DU Dining Services Required Amends

Students and Faculty eating in the dining hall. Photo Courtesy of DiningDU.com

Kanoa Ikeda-Flynn

Contributing Writer

When many people think of health inspections of restaurants and cafeterias, they may think of vermin, such as rats and roaches.

Dominican’s Dining Hall and Cyber Café do not have any such pests, but an inspection earlier this year showed some problems in the kitchen and serving areas.

A Jan. 29, 2018 inspection conducted for the village of River Forest noted the following problems:

  • Defective dishwashers
  • Deficient sanitation mixture concentration
  • Inadequate temperatures for steam tables and refrigeration
  • Kitchen wall, floor, and baseboard in disrepair

With hundreds of students, faculty, and visitors using the on- campus Dining Services, it is critical for health standards to be at its highest just like any other eating establishment according to River Forest Sanitation health standards.

“We try to maintain a high grade of sanitation and upkeep regardless of whether or not an inspector is due to visit,” said Dining Services Director of Operations Claressa Padilla. “Whenever we do nd an issue with the machinery or facility itself we send that issue to the Physical Plant who will resolve the problem.”

What the reports specifically touched on were the temperatures that were not on par with proper limits for containing food items that were cooked or uncooked. One of the refrigerators, for example, was at 57 degrees, when the inspector noted it should be at 41 degrees. An expert in Dominican’s nutrition department said food service people have to stay vigilant.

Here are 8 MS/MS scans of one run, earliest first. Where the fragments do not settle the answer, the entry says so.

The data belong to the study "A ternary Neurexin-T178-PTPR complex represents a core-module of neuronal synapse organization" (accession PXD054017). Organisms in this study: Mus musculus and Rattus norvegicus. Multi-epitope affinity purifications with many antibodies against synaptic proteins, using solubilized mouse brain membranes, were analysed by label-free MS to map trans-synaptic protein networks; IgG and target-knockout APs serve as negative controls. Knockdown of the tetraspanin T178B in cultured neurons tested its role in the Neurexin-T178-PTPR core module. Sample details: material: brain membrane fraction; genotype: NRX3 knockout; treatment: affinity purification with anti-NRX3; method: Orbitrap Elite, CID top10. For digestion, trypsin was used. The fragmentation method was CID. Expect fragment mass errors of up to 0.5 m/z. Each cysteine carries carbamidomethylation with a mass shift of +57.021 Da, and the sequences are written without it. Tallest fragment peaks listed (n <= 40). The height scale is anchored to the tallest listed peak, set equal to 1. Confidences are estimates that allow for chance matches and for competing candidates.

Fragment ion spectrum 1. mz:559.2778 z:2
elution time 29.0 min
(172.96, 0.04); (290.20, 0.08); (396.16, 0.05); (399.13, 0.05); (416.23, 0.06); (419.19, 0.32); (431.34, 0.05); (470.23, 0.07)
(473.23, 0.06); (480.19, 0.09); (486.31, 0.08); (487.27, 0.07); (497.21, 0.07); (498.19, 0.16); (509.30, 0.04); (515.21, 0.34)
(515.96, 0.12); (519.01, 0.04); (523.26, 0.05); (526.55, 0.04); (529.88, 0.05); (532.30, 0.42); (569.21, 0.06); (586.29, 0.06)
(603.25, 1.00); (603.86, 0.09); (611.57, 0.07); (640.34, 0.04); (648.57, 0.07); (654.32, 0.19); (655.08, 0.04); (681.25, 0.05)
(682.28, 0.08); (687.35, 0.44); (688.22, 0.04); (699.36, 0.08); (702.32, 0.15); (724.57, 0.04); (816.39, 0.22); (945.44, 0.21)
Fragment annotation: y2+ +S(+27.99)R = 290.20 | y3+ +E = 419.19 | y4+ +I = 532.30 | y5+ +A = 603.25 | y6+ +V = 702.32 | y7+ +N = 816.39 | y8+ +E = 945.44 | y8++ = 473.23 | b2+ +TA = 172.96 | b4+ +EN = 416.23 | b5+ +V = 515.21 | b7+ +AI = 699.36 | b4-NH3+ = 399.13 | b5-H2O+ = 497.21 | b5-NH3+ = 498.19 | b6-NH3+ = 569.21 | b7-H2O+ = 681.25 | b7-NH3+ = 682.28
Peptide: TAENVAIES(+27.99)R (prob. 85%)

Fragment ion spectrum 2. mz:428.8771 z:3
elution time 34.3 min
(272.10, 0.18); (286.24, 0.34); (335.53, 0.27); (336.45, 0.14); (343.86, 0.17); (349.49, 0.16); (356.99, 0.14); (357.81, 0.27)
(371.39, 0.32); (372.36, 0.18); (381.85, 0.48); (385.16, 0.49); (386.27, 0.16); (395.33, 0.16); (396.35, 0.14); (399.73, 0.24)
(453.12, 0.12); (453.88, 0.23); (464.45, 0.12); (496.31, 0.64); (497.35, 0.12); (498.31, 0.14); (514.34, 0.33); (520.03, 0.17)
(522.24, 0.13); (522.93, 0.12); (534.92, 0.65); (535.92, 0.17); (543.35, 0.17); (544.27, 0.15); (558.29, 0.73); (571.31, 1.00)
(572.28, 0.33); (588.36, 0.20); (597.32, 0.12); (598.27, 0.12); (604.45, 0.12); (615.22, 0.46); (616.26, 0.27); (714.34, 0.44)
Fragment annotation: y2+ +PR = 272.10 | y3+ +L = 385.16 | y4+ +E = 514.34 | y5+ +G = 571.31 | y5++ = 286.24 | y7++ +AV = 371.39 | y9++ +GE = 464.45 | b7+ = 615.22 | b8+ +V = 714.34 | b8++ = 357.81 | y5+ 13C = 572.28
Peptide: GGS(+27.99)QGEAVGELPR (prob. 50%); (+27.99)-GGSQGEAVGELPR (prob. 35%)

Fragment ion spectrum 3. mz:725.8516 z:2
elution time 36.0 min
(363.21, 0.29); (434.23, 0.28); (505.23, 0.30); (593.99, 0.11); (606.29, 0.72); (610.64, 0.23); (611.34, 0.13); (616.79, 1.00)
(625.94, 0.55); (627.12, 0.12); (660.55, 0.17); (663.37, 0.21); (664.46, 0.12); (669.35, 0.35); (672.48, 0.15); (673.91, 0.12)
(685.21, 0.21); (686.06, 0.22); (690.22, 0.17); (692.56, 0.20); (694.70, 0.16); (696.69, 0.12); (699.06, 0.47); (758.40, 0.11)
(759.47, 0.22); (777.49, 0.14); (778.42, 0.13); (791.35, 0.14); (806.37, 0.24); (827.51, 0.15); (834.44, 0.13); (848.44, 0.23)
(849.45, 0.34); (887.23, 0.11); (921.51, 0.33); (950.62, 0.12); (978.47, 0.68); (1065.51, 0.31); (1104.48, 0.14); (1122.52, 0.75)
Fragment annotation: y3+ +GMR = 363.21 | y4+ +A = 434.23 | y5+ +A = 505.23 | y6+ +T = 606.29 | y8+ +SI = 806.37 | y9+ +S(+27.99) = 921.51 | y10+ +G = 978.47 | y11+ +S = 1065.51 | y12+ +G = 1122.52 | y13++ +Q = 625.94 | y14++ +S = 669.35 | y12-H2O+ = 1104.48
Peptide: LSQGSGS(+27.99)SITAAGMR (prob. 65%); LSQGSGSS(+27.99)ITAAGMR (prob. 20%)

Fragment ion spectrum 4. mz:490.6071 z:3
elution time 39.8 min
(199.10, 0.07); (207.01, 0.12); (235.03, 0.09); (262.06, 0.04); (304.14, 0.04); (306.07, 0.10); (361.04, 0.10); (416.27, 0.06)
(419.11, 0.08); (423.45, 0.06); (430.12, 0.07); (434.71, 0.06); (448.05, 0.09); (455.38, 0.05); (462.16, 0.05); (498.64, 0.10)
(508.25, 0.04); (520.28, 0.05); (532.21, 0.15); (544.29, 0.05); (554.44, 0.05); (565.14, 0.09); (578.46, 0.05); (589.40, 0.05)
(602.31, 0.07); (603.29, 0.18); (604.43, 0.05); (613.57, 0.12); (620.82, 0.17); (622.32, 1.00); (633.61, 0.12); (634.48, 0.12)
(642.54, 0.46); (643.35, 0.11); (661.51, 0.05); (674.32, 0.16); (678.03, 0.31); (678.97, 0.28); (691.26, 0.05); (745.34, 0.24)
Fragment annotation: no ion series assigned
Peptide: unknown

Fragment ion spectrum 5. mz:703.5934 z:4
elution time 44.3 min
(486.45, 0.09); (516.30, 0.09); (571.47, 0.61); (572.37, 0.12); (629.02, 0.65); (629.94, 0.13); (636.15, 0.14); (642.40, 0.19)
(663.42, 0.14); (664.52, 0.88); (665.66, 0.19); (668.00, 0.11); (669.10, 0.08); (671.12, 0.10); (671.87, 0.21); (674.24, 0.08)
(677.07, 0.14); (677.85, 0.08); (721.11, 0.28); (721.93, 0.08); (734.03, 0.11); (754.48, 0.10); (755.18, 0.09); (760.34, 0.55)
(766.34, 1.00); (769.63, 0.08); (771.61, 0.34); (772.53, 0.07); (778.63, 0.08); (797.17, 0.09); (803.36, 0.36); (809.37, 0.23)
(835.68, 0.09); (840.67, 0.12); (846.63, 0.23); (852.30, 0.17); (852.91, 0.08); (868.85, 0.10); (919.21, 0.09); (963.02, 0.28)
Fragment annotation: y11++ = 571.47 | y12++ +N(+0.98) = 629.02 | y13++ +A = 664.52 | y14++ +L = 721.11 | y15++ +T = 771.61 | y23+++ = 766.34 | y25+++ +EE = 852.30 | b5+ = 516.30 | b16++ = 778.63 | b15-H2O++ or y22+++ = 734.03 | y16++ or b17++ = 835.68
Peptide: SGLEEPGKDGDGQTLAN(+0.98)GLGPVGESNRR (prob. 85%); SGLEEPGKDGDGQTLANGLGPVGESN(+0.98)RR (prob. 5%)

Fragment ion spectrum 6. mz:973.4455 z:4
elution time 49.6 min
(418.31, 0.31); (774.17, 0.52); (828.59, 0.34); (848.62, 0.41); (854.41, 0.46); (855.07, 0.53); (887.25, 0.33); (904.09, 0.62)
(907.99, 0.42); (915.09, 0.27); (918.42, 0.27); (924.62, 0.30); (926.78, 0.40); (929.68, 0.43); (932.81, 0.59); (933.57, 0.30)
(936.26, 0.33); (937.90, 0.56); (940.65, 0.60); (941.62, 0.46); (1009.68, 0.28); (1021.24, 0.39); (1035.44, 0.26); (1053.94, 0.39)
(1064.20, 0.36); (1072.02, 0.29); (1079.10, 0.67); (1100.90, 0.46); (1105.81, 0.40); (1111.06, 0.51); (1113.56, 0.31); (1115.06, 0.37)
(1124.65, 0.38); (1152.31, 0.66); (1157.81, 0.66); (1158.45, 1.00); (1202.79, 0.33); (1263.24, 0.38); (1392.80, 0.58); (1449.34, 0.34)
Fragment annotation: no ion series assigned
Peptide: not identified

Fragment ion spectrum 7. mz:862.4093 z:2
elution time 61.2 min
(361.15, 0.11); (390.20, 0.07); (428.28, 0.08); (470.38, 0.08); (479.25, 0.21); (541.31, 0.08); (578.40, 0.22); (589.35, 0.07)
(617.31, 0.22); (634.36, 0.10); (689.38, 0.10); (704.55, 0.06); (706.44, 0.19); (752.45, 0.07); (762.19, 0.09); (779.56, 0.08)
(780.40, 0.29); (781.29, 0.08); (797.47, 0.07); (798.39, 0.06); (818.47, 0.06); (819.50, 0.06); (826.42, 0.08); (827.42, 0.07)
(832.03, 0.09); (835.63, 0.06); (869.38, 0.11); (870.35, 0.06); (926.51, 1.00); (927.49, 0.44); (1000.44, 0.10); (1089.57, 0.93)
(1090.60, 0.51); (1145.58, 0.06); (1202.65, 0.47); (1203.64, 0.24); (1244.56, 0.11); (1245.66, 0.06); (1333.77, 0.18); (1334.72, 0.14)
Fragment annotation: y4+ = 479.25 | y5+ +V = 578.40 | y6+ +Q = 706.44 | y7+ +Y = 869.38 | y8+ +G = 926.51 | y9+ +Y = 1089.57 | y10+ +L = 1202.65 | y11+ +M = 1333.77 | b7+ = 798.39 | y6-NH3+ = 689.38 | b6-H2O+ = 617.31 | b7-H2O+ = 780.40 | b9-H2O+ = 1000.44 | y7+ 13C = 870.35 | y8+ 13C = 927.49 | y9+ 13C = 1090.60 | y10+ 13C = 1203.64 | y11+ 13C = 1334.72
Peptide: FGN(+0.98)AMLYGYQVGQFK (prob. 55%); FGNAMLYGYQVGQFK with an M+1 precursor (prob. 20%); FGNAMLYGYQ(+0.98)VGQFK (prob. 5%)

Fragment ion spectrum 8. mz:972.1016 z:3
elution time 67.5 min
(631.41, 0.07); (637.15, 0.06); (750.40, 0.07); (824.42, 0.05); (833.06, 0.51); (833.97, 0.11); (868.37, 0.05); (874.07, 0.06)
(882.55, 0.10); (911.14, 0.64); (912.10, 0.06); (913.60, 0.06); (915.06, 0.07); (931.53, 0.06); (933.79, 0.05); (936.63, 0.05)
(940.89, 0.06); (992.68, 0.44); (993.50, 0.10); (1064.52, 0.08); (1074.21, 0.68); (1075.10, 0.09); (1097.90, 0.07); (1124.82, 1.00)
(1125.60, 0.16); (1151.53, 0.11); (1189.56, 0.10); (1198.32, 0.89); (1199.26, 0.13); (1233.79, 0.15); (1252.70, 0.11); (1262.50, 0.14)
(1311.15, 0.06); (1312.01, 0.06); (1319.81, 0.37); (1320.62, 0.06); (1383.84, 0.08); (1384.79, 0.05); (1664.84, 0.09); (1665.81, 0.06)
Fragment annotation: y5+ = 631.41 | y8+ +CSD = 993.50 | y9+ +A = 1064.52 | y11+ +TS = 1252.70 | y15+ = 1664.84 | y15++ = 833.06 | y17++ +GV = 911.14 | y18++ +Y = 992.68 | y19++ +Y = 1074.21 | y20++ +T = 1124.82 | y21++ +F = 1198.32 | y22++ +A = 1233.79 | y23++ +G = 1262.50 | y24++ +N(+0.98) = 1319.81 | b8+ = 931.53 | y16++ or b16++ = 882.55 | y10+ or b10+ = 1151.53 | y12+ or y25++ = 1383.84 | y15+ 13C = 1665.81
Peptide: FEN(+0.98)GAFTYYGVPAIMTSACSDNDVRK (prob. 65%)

“Food safety and preventing food-borne illness is always a top priority of all food service operations whether it is restaurants, coffee shops, or your local 7/11,” said Alysson West, a Lecturer for Nutritional Sciences at Dominican. “With my experience working in food service, refrigeration and coolers may gradually decline over time and simply break. Based o the information from the reports, you may not know whether or not the refrigeration was working properly until the day of the inspection; causing an unfortunate coincidence or yes if it really was a lack of proper upkeep and record logs of the temperatures”.

According to West, many of the remarks of the Dining Services inspection reports are considered minor, yet required immediate action. West is also the lecturer for a nutrition class that runs the occasional Recipe Box Cafe. Students and themselves preparing lunch and dinners out of the Parmer Hall kitchens for people who wish to pay and eat.

A follow-up inspection in March gave Dominican a clean bill of health. Students say they are satisfied with the conditions at both the Dining Hall and the Cyber Café.

“As far as I can see, the sanitation is fine whenever I go to eat,” said On- campus resident/Junior Trent Hicks “I don’t really go around seeing or hearing people getting sick from the food so I would say they do a good job in keeping things clean”. The protocol is broken up into the following sections followed by the respective subsections, West said:

  • General sanitation
  • Refrigeration
  • Dining room services
  • Dish-washing
  • Freezers
  • Kitchen work area

Much like Dining Services, students are also responsible for maintaining sanitary regulations based off of the same health guidelines for any eating establishment in River Forest.

ikedkano@my.dom.edu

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